In Java Persistence API implementations, like Hibernate Annotations, this kind of behaviour is very easily represented by using @Column(insertable=false, updatable=false). I needed a way for Middlegen to acquire this information from the database. Then I had a brainwave, in the most recent version of Middlegen (from the CVS) you can "getRemarks" for tables and columns. Database remarks can be acquired from DatabaseMetaData. The unfortunate thing is that I am using an Oracle database which AFAICT uses a non-standard treatment of "remarks". It turns out that the default behaviour of Oracle drivers is not to populate the DatabaseMetaData with remarks. In Oracle remarks are contained inside two special tables; user_tab_comments and user_col_comments. You can override the default behaviour of Oracle driver to populate remarks, this can be done at the BasicDataSource (using addConnectionProperty("remarksReporting", "true")) or on a OracleConnection (using setRemarksReporting(true)).

Armed with this information I can "annotate" database columns, so I can use something like this:

COMMENT ON COLUMN <table>.<column> IS 'insertable=false, updatable=false';

I tweaked MiddlegenPopulator to allow it to acquire remarks for Oracle from the DatabaseMetaData. The database now contains all the information I need to generate my DAO code. I can now tweak my DAO generation templates to miss out the SaveOrUpdate code for target one relationships which match the column comment of 'insertable=false, updatable=false'.

Simple huh? Or maybe just plain scary... annotations with databases!


ismjml said...

Have you mentioned to your company's powers that be that most likely over time you guys having to maintain your own ORM-like framework is costing way more in terms of development time, increasing development complexity, taking you away from actually writing business logic, and hampering your company's ability to hire people and get them up to speed since no one outside your company will know the framework? I assume you have mentioned those things, but if not, you might consider doing that. Otherwise I don't know what to say. I guess if you're Amazon or eBay you can make an argument for rolling your own everything but most companies aren't in that boat and shouldn't be rolling their own data access framework, web framework, etc. On the other hand, writing infrastructure code is usually more fun than doing business logic (to me anyway) so maybe it won't be too bad unless you get stuck doing nothing but maintaining that framework, eh?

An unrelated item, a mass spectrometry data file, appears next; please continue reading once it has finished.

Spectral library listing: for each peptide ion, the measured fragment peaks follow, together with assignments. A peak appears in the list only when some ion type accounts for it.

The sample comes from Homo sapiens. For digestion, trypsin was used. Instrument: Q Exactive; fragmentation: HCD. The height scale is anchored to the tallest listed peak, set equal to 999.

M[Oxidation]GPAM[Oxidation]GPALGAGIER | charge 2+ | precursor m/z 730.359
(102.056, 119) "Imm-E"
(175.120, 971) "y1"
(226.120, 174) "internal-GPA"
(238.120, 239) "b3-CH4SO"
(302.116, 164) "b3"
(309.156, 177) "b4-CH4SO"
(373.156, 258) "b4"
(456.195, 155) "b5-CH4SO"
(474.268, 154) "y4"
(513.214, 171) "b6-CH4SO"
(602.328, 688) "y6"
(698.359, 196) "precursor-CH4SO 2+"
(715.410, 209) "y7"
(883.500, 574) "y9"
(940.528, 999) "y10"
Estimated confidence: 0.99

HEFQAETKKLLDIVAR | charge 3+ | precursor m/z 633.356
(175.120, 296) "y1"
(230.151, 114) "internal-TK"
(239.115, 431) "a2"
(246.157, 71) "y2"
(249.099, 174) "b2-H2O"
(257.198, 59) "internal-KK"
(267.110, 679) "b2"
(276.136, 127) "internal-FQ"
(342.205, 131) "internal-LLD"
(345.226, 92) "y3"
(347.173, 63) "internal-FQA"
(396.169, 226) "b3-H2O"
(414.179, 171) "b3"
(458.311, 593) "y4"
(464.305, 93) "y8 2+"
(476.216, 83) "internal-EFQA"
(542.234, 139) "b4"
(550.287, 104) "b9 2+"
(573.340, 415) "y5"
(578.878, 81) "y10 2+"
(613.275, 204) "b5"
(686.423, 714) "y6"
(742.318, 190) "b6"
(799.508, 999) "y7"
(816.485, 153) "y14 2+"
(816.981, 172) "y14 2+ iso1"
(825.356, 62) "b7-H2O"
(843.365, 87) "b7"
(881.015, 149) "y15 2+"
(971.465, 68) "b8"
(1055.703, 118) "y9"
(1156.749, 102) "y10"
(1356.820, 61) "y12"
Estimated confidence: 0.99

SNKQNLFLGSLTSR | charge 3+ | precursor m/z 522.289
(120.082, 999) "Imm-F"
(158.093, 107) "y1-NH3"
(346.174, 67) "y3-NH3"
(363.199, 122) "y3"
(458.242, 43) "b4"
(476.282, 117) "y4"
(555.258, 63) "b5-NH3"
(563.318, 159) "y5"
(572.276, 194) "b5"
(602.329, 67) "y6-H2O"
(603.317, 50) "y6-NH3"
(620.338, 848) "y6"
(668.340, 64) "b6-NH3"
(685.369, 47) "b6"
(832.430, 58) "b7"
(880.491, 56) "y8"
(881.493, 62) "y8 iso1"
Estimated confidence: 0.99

Note: Comment imported. Original by Scott Leberknight website: at 2008-11-05 22:29

ismjml said...

No comment! ;)
Note: Comment imported. Original by markmc website: at 2008-11-05 22:44

ismjml said...

Your smart enough to know that keeping your mouth shut and doing what your told means keeping your job.

Also as long as the problems are there, and the longer they are there, the longer you get to keep your job as you have not finished your job.

Also its better if its only you who understands the code then its more difficult for them to hire new people to take your job.

Thats just reality.
Note: Comment imported. Original by philip at 2008-11-06 02:00